Related News Articles

11/20/2017

Trust, arguably more than ever, is Silicon Valley’s most coveted feature now.

11/20/2017

Few have a lot of confidence in information they get from news media, friends or family.

11/17/2017

Google is promoting a single result over all others; many are incorrect.

11/15/2017

What will active aging be like? 

11/12/2017

Home health aide at $22K per year.

Meet or hear Laurie in one of the following:

Reston, VA, November 21-24, 2017

Washington, DC, December, 11-14, 2017

 

Market Overview for Technology for Aging in Place

You are here

June 2015

Technology change in 2015 – two steps forward, three back

Technology improvements do not always…improve.  Rant on. You remember that experience in your life of turning a key and a long-ago new car just started? We expect that with technology but we virtually never get it. And we don’t complain. Much. Wireless networks in the home need a geek-or-two to get running. Smart phones require training, app downloads take time. Then slog through customization of menus, opting out of stupid defaults, and quite frightening disclosures. “Anonymous location data will occasionally be sent to Google, even when no apps are running. Agree?”  Oh sure. Because it doesn’t matter whether I agree or not.

As boomers age, they should be considering diabetes health management tools

Digital tools for diabetes prevention and management.  Population health statistics about diabetes are alarming health professionals, particularly concerning today with 26% of older adults having diagnosed (16% of baby boomers and 27% of seniors) and even undiagnosed diabetes. So there's no surprise – innovation is wanted and much needed. New technology startups are popping up all around to help prospective patients prevent the onset of diabetes – and/or manage it more effectively. While some research casts doubt on the sustainability of these tech interventions, that doesn’t stop new entrants from jumping into the fray. Here are six of the tools available – with descriptions from news articles, smartphone-ish vendor sites or far more informative press reports. Would seniors use these?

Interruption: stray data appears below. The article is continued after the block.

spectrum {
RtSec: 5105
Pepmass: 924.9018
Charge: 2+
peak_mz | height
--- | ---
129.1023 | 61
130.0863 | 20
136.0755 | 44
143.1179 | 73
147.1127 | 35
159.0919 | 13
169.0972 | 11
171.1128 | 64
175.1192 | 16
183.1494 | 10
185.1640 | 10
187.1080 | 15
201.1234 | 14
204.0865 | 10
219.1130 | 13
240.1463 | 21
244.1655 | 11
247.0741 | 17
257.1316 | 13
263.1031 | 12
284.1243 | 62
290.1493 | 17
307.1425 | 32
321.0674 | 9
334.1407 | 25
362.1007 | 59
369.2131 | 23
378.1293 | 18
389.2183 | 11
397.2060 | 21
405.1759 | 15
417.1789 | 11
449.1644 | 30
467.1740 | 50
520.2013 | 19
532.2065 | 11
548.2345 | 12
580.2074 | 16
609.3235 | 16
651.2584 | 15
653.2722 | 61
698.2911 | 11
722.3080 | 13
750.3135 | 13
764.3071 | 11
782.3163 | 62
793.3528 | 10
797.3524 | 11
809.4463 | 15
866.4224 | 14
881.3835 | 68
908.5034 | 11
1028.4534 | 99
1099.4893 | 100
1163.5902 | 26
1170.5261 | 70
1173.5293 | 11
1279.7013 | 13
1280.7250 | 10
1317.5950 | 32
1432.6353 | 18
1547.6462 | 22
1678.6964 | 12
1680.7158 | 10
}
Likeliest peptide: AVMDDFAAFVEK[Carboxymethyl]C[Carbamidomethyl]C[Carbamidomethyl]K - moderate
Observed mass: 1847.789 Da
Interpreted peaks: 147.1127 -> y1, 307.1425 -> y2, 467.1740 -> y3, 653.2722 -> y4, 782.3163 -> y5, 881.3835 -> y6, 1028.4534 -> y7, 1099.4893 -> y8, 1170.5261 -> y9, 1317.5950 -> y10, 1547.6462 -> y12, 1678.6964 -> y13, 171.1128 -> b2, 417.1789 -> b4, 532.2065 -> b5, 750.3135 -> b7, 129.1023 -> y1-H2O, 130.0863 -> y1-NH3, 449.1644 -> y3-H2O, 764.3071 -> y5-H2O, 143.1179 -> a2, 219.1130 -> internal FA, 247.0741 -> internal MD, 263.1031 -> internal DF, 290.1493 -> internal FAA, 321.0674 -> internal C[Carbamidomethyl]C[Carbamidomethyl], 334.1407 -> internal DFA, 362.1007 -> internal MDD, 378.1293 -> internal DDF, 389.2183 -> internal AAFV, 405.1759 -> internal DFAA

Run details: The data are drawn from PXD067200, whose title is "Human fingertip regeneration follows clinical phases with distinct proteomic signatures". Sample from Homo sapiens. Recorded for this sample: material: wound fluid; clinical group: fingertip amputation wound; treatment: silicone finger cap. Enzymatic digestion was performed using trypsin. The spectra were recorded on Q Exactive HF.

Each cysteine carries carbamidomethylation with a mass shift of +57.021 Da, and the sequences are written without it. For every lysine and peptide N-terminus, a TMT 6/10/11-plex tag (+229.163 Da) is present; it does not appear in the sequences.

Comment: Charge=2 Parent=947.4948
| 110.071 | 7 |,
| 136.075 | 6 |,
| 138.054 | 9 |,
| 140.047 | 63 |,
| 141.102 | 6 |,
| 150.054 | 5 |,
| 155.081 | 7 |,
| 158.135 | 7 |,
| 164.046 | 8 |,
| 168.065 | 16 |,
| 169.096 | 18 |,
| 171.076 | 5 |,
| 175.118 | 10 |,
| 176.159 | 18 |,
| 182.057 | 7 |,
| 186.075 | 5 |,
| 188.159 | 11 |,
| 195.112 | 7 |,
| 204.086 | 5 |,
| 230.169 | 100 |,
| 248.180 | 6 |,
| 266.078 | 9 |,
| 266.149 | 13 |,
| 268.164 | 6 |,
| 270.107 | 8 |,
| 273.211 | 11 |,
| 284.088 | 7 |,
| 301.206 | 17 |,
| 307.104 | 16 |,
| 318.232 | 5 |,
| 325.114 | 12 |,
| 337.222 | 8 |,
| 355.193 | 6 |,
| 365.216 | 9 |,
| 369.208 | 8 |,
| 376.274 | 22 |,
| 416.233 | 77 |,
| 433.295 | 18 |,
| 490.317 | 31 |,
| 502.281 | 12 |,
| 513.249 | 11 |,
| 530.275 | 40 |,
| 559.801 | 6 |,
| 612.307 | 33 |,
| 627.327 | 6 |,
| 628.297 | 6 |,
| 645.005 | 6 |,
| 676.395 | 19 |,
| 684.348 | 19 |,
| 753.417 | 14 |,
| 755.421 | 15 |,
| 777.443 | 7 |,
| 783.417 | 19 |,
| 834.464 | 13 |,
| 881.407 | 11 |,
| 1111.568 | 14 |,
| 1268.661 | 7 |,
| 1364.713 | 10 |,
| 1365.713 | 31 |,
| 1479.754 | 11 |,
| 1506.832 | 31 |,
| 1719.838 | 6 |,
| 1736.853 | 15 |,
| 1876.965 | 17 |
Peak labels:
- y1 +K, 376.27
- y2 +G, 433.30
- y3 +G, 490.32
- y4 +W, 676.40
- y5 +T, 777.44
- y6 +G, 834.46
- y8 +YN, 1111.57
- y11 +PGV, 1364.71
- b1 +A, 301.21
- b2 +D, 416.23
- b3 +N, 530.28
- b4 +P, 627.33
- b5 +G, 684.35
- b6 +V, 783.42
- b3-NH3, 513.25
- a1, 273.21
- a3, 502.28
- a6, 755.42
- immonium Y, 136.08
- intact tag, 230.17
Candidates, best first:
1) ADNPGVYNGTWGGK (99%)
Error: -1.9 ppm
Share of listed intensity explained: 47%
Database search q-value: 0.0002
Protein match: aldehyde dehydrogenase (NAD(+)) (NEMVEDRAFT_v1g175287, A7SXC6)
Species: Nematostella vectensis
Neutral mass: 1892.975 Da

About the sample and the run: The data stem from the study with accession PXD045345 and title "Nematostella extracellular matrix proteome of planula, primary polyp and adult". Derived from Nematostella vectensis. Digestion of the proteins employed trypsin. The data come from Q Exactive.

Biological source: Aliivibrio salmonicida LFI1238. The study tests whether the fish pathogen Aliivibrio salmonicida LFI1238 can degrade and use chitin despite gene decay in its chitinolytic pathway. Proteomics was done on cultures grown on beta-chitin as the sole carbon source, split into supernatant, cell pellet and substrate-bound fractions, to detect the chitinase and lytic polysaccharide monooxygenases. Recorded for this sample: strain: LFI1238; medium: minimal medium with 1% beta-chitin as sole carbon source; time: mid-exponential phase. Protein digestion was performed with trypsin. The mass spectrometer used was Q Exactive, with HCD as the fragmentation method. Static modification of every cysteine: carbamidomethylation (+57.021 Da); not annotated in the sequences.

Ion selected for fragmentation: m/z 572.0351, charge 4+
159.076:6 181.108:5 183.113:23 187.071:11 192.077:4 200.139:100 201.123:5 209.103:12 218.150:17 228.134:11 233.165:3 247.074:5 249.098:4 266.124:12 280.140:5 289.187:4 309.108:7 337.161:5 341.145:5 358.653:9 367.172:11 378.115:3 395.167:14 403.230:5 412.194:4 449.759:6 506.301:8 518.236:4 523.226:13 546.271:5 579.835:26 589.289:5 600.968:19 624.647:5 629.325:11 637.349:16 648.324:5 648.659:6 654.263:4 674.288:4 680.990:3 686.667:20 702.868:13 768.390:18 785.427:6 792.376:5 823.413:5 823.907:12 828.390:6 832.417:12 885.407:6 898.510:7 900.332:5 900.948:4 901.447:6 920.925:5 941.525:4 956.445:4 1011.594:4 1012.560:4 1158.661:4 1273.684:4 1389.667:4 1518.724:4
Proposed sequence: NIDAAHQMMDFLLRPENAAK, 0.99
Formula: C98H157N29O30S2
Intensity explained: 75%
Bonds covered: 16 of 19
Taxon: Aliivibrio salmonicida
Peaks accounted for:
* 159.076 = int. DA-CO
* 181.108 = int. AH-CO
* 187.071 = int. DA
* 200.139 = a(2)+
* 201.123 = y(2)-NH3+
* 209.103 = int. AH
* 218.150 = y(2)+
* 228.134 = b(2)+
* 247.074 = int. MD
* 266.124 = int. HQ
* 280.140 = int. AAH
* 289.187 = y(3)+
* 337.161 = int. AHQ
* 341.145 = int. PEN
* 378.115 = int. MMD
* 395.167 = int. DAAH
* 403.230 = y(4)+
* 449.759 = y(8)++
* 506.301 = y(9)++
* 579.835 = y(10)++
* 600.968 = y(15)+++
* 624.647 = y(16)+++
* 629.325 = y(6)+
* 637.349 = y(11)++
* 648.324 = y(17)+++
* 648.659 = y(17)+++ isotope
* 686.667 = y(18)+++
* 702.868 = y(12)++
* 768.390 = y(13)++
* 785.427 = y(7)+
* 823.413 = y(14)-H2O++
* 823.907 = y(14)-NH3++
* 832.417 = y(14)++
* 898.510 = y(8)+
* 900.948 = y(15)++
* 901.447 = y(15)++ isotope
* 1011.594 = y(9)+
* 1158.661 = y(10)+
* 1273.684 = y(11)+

These hacker attacks make Y2K look trivial

Does anyone remember Y2K?  It happened just 15 years ago. The $100 billion in the US -- $350 billion worldwide -- that was spent to convert information systems to move from a 2-digit year to a 4-digit year, well, it seems so last century. The belief at that time: The move from the YYMM format of dates in all systems everywhere (all military, government, and commercial) in the year 2000 would create a "0001" January 1, 2000 date format that would result in disaster. Checks couldn’t be issued, military systems would fail, hospitals and power plants would shut down or off. This was preceded by sky-is-falling anxiety, particularly among IT people who bore the brunt of redirecting work to code this change.

login account